The 41-year-old Biggio is also the Houston franchise career leader in games played, at-bats, runs scored, doubles, extra-base hits, and total bases. On July 2, Craig Biggio became the 27th player all-time to reach the 1,000-extra-base hit plateau with a first-inning double. Biggio is also the 13th player all-time with at least 3,000 hits and 1,000 extra-base hits and one of only two middle infielders on that list (Cal Ripken, Jr).
Biggio also ranks sixth on the Major League career list with 661 career doubles. His 661 doubles are the most for any right-handed hitter in history, and Biggio is also the only player in MLB history to reach all of the following milestones: 600 doubles (661), 250 home runs (286), 2,700 hits (3,014), and 400 stolen bases (413).
Biggio was in the Opening Day lineup for a franchise-record 19 consecutive years from 1989-2007, and his seven selections to the NL All-Star squad are the most in Astros team history. In 1992, he became the first player to make the All-Star team at both catcher (1991) and second base (1992). Biggio received five NL Silver Slugger Awards (catcher ? 1989; second base-1994-95, 1997-98) and earned Rawlings Gold Glove Awards in four consecutive seasons from 1994-97.
Biggio has also spent the majority of his career taking an active role in the Sunshine Kids Organization, raising almost $2.5 million for the organization through the Sunshine Kids Celebrity Golf Classic. He was the winner of the 1997 Branch Rickey Award, presented annually by the Rotary Club of Denver and the MLB Players Alumni to the player, manager, or executive who unselfishly contributes to the community. Biggio also received the 2005 Hutch Award, given annually by the Fred Hutchinson Cancer Research Center. The award is presented in honor of the late ballplayer Fred Hutchinson, who died of cancer at the age of 45, to a Major League Baseball player who ?best exemplifies Hutch?s fighting spirit and competitive desire.?
In 1998, Biggio helped lead the club to the second of three consecutive NL Central titles, hitting a career-best .325 with 51 doubles, 20 home runs, 88 RBI, and 50 stolen bases, joining Hall of Famer Tris Speaker as the only players in the 20th century to collect 50 doubles and 50 steals in the same season. Biggio followed that campaign with 56 doubles in 1999, becoming the sixth player in Major League history with consecutive 50-double seasons. Additionally, Biggio holds the modern record (since 1900) for times hit by a pitch with 285.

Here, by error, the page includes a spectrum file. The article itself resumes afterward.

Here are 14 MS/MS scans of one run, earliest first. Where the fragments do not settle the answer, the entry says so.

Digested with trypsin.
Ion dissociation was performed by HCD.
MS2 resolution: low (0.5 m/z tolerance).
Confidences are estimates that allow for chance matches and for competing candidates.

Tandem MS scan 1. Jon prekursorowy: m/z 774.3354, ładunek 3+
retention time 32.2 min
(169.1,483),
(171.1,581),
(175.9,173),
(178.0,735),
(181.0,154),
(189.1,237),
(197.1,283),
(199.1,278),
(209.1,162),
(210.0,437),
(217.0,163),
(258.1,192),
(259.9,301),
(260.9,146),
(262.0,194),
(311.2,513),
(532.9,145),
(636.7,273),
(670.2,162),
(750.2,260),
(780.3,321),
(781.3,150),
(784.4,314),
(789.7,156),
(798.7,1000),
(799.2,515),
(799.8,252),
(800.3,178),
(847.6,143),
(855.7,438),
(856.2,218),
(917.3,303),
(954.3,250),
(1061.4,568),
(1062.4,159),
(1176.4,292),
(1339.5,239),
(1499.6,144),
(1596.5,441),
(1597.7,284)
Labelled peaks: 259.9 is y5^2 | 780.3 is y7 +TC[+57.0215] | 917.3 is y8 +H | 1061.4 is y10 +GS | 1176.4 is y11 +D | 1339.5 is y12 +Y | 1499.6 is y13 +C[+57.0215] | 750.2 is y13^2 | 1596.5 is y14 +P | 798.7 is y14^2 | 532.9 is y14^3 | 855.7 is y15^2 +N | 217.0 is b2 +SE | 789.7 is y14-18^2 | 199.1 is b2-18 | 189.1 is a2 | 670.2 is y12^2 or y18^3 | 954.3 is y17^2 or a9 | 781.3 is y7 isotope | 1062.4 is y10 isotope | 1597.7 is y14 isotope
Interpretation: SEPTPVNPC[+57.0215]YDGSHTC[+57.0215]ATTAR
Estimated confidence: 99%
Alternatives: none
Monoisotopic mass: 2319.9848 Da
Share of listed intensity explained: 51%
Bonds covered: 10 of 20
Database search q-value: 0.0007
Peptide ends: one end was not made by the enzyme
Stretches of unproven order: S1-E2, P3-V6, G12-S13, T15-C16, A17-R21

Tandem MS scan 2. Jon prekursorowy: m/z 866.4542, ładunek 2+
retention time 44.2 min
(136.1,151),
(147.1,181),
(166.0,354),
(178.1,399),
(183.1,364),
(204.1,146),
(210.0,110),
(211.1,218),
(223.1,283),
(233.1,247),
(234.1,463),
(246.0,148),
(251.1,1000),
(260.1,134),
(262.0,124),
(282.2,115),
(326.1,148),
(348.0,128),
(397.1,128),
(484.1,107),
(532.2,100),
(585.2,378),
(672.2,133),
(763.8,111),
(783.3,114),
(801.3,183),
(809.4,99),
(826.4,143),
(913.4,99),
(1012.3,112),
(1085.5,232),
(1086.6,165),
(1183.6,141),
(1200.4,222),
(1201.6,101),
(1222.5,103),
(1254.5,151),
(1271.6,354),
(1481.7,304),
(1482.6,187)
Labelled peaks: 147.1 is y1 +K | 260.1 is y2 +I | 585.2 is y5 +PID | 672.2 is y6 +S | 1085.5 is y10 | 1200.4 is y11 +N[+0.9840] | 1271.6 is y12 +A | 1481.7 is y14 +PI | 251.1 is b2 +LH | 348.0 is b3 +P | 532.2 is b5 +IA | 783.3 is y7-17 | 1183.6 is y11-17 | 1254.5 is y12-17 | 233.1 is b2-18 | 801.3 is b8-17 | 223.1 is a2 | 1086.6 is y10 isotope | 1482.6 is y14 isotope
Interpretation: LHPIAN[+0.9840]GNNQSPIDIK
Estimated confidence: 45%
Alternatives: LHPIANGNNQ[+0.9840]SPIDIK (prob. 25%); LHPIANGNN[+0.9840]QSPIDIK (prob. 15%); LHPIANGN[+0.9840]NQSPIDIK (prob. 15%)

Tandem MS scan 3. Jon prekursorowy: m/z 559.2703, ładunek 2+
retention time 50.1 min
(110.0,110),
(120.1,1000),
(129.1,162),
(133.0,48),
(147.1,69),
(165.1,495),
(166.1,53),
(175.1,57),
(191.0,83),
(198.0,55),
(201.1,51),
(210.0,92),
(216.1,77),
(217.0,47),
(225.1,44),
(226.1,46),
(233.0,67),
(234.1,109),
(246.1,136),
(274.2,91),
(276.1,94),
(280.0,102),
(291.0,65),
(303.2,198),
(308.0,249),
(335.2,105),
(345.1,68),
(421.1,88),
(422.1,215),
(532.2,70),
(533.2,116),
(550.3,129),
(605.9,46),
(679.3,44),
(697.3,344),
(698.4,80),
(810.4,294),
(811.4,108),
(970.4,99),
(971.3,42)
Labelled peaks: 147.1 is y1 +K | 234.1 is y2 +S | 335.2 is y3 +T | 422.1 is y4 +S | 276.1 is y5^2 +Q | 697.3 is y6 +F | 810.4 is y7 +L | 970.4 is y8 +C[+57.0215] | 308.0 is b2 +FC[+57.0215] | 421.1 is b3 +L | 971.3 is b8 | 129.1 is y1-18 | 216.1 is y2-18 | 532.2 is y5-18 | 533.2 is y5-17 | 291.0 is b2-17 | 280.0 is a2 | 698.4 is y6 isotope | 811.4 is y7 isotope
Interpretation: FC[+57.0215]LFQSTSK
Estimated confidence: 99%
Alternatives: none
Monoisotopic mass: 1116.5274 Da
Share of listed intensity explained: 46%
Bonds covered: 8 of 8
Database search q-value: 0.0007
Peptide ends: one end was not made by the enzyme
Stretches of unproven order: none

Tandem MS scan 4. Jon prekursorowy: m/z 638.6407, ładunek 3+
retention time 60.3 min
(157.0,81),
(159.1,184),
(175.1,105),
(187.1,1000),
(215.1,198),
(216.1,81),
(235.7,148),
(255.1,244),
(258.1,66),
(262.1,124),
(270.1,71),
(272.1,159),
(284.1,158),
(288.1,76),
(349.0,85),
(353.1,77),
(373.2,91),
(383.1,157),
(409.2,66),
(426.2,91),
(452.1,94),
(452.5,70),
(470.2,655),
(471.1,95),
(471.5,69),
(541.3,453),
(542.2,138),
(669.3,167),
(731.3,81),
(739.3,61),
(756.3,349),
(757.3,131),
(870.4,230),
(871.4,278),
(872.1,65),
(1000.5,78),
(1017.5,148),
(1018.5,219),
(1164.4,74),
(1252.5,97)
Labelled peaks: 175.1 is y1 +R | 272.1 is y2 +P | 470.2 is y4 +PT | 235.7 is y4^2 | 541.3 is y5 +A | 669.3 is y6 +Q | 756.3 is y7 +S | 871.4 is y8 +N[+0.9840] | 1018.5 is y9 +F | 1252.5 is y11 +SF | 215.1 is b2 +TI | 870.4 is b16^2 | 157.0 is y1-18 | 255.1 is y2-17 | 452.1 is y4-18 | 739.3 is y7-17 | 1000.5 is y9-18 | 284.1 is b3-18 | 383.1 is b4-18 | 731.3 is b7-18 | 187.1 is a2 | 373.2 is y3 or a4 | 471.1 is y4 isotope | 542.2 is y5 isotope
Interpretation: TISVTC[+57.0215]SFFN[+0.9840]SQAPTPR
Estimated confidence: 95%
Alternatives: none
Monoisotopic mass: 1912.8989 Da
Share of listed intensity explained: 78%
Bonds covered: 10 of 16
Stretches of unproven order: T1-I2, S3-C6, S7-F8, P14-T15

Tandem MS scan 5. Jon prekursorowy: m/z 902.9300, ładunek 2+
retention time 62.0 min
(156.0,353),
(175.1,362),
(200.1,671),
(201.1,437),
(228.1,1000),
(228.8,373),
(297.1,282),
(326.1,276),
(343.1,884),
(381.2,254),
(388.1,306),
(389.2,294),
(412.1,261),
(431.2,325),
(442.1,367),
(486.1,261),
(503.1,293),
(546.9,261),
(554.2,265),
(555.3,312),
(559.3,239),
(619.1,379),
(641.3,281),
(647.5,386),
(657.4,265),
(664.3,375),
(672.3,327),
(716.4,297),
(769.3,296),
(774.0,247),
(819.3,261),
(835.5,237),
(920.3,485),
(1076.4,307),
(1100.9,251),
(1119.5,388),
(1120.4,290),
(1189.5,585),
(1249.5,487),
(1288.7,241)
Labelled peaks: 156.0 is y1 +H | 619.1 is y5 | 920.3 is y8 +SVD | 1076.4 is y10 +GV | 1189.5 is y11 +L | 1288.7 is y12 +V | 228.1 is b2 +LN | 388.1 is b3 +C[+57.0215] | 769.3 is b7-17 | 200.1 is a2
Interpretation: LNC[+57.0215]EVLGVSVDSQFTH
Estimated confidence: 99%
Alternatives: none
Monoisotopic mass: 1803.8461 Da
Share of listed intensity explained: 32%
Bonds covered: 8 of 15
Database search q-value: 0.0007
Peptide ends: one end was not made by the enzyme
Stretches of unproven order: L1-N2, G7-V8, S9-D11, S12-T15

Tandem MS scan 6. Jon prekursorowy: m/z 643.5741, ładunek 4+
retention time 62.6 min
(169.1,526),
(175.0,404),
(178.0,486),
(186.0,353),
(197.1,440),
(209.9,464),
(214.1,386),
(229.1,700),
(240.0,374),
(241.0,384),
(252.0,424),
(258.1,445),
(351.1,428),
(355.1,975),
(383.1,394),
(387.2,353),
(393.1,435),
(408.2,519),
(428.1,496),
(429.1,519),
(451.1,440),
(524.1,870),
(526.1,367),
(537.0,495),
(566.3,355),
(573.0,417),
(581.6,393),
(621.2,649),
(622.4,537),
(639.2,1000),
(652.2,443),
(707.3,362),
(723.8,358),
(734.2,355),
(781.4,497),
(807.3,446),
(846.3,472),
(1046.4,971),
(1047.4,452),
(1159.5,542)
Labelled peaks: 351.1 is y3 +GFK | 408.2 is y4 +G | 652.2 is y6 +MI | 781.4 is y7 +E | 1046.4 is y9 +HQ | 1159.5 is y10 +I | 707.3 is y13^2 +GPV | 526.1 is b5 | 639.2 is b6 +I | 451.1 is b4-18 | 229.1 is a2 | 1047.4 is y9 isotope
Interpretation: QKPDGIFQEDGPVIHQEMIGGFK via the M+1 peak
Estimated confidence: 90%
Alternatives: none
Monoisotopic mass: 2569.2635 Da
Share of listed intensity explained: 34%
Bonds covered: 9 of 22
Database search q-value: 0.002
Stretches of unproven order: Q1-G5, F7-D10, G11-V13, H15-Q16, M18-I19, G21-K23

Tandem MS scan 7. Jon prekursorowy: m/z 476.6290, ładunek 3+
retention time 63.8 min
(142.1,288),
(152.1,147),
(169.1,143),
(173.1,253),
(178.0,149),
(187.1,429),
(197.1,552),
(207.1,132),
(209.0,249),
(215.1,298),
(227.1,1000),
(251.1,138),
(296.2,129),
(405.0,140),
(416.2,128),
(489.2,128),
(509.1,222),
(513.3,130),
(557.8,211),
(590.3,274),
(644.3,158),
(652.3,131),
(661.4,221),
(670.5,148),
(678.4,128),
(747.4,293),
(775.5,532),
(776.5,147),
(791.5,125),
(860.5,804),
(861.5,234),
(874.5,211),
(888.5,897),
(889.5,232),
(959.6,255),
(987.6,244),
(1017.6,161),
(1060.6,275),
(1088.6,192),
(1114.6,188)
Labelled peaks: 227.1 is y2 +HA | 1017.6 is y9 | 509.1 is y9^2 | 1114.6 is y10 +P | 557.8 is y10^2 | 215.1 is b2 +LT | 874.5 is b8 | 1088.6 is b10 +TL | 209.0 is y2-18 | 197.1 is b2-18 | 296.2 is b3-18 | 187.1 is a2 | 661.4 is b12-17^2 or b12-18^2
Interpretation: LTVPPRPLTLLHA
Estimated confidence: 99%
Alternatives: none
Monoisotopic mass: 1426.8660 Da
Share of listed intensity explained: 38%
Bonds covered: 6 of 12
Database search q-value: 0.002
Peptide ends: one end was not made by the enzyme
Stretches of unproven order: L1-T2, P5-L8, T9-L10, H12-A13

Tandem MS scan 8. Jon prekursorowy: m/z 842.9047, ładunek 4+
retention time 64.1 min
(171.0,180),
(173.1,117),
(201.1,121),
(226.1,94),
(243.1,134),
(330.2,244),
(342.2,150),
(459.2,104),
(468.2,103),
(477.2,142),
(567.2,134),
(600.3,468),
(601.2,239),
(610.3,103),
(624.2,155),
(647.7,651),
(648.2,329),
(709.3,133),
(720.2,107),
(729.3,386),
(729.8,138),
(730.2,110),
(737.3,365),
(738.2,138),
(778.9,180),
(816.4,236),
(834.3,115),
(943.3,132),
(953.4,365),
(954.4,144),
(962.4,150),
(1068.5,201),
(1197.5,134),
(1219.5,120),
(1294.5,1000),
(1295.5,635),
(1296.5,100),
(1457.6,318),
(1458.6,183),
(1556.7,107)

The Astros have made six postseason appearances during Biggio?s career, including NL Central Division Championships four times (1997-98-99-2001) and consecutive NL Wild Card berths in 2004 and 2005. The 2005 Astros won the franchise?s first NL Championship and advanced to the World Series, where Biggio became the player with the most career games (2,564) before appearing in his first Fall Classic. During that 2005 postseason, Biggio led all players with 18 hits and 11 runs scored while hitting .295 (18×61).
Additionally, Biggio holds the National League record with 51 career leadoff home runs and ranks second all-time in the category, trailing only Rickey Henderson (81).
ASTROS INFIELDER CRAIG BIGGIO TO HOLD PRESS CONFERENCE AT 3 PM TODAY (TUESDAY, JULY 24) AT MINUTE MAID PARK
WHO: Craig Biggio, Houston Astros
WHAT: Press Conference ? Major Announcement
Tuesday, July 24, 2007
WHERE: MINUTE MAID PARK
Press Conference Room
**Media should enter through the South Home Plate gate on Texas Ave.
We’ll give you all our thoughts and perspective right after the conference.
If there’s something that can be said about the Astros in this recently concluded first half is that they have been inconsistent, in every level and aspect of the game. Hitting, pitching, defense, you name it…
In this sea of uncertainty, there’s always something consistent. And in this case, I’m saddened to say it’s Carlos Zambrano.
You might remember that last year, if there’s something the Venezuelan hurler did quite well, is dominating the Astros. He did it at Minute Maid, in a brilliant game… for him. For the Astros, and for us, never hiding where our heart is, it became a sleep-inducing ordeal.
Today was more of the same. Two key errors, and Zambrano goes for 6.2 innings in which he disposed the Astros at ease, allowing 3 hits and going for the partial shutout, striking out 7.
Zambrano makes a bold case for a NL Cy Young award. In the meantime, what else can we talk about, when a man dominates a ballclub in such a consistent way…